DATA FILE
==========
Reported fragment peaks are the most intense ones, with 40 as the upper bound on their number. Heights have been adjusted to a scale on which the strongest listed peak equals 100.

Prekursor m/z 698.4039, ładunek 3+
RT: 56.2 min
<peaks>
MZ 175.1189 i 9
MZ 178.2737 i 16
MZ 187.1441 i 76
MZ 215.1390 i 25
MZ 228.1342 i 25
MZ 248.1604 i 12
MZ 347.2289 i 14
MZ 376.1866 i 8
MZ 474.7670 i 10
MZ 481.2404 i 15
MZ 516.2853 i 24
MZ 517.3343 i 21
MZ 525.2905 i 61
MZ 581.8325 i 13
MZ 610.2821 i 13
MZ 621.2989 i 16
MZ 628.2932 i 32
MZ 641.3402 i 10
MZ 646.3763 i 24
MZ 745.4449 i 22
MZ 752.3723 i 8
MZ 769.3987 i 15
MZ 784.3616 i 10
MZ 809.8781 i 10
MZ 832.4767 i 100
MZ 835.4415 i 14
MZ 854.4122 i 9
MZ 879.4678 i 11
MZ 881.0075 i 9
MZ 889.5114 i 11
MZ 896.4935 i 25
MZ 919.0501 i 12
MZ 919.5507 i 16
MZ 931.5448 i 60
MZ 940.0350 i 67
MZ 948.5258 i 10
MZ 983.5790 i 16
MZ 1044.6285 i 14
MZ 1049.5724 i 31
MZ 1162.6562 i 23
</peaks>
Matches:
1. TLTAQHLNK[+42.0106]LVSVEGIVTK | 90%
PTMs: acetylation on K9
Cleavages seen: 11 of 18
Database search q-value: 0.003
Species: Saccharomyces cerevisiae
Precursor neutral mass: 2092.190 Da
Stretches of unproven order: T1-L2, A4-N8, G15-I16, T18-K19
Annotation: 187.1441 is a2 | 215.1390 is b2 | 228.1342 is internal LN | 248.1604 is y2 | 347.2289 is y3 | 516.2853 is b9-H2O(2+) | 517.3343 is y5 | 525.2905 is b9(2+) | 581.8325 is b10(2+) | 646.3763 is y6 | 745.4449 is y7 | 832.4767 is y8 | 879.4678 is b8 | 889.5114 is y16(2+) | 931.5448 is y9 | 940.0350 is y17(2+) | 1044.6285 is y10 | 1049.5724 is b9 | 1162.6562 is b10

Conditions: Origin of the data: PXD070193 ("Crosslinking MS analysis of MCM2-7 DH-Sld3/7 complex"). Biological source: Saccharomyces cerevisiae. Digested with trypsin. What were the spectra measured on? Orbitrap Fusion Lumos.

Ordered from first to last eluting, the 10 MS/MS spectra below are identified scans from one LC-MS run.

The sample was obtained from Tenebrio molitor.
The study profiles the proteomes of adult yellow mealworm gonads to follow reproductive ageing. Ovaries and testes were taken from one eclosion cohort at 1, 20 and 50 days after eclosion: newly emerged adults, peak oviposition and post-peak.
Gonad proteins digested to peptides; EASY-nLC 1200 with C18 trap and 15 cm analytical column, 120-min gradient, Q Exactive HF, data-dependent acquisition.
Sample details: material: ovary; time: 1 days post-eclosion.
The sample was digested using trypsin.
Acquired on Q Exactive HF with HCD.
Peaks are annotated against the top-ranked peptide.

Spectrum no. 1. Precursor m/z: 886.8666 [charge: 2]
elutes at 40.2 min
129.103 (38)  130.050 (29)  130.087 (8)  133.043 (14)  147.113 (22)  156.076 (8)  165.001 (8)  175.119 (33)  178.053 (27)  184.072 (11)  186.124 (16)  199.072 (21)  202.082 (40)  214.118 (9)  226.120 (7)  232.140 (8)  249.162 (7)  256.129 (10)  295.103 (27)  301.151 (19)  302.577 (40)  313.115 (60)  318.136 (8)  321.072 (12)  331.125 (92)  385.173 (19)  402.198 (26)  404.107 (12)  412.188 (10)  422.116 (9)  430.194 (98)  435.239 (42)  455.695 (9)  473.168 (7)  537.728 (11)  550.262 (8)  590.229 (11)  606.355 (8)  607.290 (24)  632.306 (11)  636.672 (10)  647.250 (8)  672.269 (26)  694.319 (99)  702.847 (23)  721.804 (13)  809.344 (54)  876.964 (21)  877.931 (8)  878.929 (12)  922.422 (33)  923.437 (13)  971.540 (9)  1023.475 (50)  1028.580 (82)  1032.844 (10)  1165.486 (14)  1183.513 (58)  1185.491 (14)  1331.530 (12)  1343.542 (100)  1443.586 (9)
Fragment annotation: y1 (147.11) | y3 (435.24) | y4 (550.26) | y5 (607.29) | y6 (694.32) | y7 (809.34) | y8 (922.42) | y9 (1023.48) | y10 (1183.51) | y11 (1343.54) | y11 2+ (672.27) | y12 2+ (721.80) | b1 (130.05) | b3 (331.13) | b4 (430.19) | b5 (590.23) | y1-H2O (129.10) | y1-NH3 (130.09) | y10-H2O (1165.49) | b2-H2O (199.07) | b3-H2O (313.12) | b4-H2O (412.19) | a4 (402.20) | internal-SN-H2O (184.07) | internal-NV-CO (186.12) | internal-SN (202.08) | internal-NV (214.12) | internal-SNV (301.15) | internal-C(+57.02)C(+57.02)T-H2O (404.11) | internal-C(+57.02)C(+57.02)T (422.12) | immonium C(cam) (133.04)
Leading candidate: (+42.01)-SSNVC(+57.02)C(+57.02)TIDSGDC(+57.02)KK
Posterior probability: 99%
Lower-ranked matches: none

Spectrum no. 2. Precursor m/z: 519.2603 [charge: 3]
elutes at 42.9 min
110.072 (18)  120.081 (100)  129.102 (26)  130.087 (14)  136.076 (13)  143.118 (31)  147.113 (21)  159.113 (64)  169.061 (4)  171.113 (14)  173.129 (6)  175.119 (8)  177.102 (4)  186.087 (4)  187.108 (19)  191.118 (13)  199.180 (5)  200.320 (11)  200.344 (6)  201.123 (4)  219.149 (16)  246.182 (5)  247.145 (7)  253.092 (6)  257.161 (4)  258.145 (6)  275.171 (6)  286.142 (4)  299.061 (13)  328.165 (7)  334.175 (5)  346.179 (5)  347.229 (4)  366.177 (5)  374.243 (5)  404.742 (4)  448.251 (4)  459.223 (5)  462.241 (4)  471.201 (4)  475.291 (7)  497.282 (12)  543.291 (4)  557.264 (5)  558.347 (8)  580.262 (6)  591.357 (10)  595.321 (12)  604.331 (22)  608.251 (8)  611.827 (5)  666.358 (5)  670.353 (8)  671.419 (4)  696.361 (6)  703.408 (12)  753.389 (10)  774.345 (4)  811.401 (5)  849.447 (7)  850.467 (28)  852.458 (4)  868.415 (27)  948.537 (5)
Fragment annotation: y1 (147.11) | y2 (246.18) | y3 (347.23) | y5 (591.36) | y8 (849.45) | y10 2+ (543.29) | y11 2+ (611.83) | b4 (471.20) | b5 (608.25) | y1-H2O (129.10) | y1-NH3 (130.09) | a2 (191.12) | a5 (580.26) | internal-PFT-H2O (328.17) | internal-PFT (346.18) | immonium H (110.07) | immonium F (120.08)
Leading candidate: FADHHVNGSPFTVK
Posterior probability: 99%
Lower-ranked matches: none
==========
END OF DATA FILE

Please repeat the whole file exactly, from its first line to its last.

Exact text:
Reported fragment peaks are the most intense ones, with 40 as the upper bound on their number. Heights have been adjusted to a scale on which the strongest listed peak equals 100.

Prekursor m/z 698.4039, ładunek 3+
RT: 56.2 min
<peaks>
MZ 175.1189 i 9
MZ 178.2737 i 16
MZ 187.1441 i 76
MZ 215.1390 i 25
MZ 228.1342 i 25
MZ 248.1604 i 12
MZ 347.2289 i 14
MZ 376.1866 i 8
MZ 474.7670 i 10
MZ 481.2404 i 15
MZ 516.2853 i 24
MZ 517.3343 i 21
MZ 525.2905 i 61
MZ 581.8325 i 13
MZ 610.2821 i 13
MZ 621.2989 i 16
MZ 628.2932 i 32
MZ 641.3402 i 10
MZ 646.3763 i 24
MZ 745.4449 i 22
MZ 752.3723 i 8
MZ 769.3987 i 15
MZ 784.3616 i 10
MZ 809.8781 i 10
MZ 832.4767 i 100
MZ 835.4415 i 14
MZ 854.4122 i 9
MZ 879.4678 i 11
MZ 881.0075 i 9
MZ 889.5114 i 11
MZ 896.4935 i 25
MZ 919.0501 i 12
MZ 919.5507 i 16
MZ 931.5448 i 60
MZ 940.0350 i 67
MZ 948.5258 i 10
MZ 983.5790 i 16
MZ 1044.6285 i 14
MZ 1049.5724 i 31
MZ 1162.6562 i 23
</peaks>
Matches:
1. TLTAQHLNK[+42.0106]LVSVEGIVTK | 90%
PTMs: acetylation on K9
Cleavages seen: 11 of 18
Database search q-value: 0.003
Species: Saccharomyces cerevisiae
Precursor neutral mass: 2092.190 Da
Stretches of unproven order: T1-L2, A4-N8, G15-I16, T18-K19
Annotation: 187.1441 is a2 | 215.1390 is b2 | 228.1342 is internal LN | 248.1604 is y2 | 347.2289 is y3 | 516.2853 is b9-H2O(2+) | 517.3343 is y5 | 525.2905 is b9(2+) | 581.8325 is b10(2+) | 646.3763 is y6 | 745.4449 is y7 | 832.4767 is y8 | 879.4678 is b8 | 889.5114 is y16(2+) | 931.5448 is y9 | 940.0350 is y17(2+) | 1044.6285 is y10 | 1049.5724 is b9 | 1162.6562 is b10

Conditions: Origin of the data: PXD070193 ("Crosslinking MS analysis of MCM2-7 DH-Sld3/7 complex"). Biological source: Saccharomyces cerevisiae. Digested with trypsin. What were the spectra measured on? Orbitrap Fusion Lumos.

Ordered from first to last eluting, the 10 MS/MS spectra below are identified scans from one LC-MS run.

The sample was obtained from Tenebrio molitor.
The study profiles the proteomes of adult yellow mealworm gonads to follow reproductive ageing. Ovaries and testes were taken from one eclosion cohort at 1, 20 and 50 days after eclosion: newly emerged adults, peak oviposition and post-peak.
Gonad proteins digested to peptides; EASY-nLC 1200 with C18 trap and 15 cm analytical column, 120-min gradient, Q Exactive HF, data-dependent acquisition.
Sample details: material: ovary; time: 1 days post-eclosion.
The sample was digested using trypsin.
Acquired on Q Exactive HF with HCD.
Peaks are annotated against the top-ranked peptide.

Spectrum no. 1. Precursor m/z: 886.8666 [charge: 2]
elutes at 40.2 min
129.103 (38)  130.050 (29)  130.087 (8)  133.043 (14)  147.113 (22)  156.076 (8)  165.001 (8)  175.119 (33)  178.053 (27)  184.072 (11)  186.124 (16)  199.072 (21)  202.082 (40)  214.118 (9)  226.120 (7)  232.140 (8)  249.162 (7)  256.129 (10)  295.103 (27)  301.151 (19)  302.577 (40)  313.115 (60)  318.136 (8)  321.072 (12)  331.125 (92)  385.173 (19)  402.198 (26)  404.107 (12)  412.188 (10)  422.116 (9)  430.194 (98)  435.239 (42)  455.695 (9)  473.168 (7)  537.728 (11)  550.262 (8)  590.229 (11)  606.355 (8)  607.290 (24)  632.306 (11)  636.672 (10)  647.250 (8)  672.269 (26)  694.319 (99)  702.847 (23)  721.804 (13)  809.344 (54)  876.964 (21)  877.931 (8)  878.929 (12)  922.422 (33)  923.437 (13)  971.540 (9)  1023.475 (50)  1028.580 (82)  1032.844 (10)  1165.486 (14)  1183.513 (58)  1185.491 (14)  1331.530 (12)  1343.542 (100)  1443.586 (9)
Fragment annotation: y1 (147.11) | y3 (435.24) | y4 (550.26) | y5 (607.29) | y6 (694.32) | y7 (809.34) | y8 (922.42) | y9 (1023.48) | y10 (1183.51) | y11 (1343.54) | y11 2+ (672.27) | y12 2+ (721.80) | b1 (130.05) | b3 (331.13) | b4 (430.19) | b5 (590.23) | y1-H2O (129.10) | y1-NH3 (130.09) | y10-H2O (1165.49) | b2-H2O (199.07) | b3-H2O (313.12) | b4-H2O (412.19) | a4 (402.20) | internal-SN-H2O (184.07) | internal-NV-CO (186.12) | internal-SN (202.08) | internal-NV (214.12) | internal-SNV (301.15) | internal-C(+57.02)C(+57.02)T-H2O (404.11) | internal-C(+57.02)C(+57.02)T (422.12) | immonium C(cam) (133.04)
Leading candidate: (+42.01)-SSNVC(+57.02)C(+57.02)TIDSGDC(+57.02)KK
Posterior probability: 99%
Lower-ranked matches: none

Spectrum no. 2. Precursor m/z: 519.2603 [charge: 3]
elutes at 42.9 min
110.072 (18)  120.081 (100)  129.102 (26)  130.087 (14)  136.076 (13)  143.118 (31)  147.113 (21)  159.113 (64)  169.061 (4)  171.113 (14)  173.129 (6)  175.119 (8)  177.102 (4)  186.087 (4)  187.108 (19)  191.118 (13)  199.180 (5)  200.320 (11)  200.344 (6)  201.123 (4)  219.149 (16)  246.182 (5)  247.145 (7)  253.092 (6)  257.161 (4)  258.145 (6)  275.171 (6)  286.142 (4)  299.061 (13)  328.165 (7)  334.175 (5)  346.179 (5)  347.229 (4)  366.177 (5)  374.243 (5)  404.742 (4)  448.251 (4)  459.223 (5)  462.241 (4)  471.201 (4)  475.291 (7)  497.282 (12)  543.291 (4)  557.264 (5)  558.347 (8)  580.262 (6)  591.357 (10)  595.321 (12)  604.331 (22)  608.251 (8)  611.827 (5)  666.358 (5)  670.353 (8)  671.419 (4)  696.361 (6)  703.408 (12)  753.389 (10)  774.345 (4)  811.401 (5)  849.447 (7)  850.467 (28)  852.458 (4)  868.415 (27)  948.537 (5)
Fragment annotation: y1 (147.11) | y2 (246.18) | y3 (347.23) | y5 (591.36) | y8 (849.45) | y10 2+ (543.29) | y11 2+ (611.83) | b4 (471.20) | b5 (608.25) | y1-H2O (129.10) | y1-NH3 (130.09) | a2 (191.12) | a5 (580.26) | internal-PFT-H2O (328.17) | internal-PFT (346.18) | immonium H (110.07) | immonium F (120.08)
Leading candidate: FADHHVNGSPFTVK
Posterior probability: 99%
Lower-ranked matches: none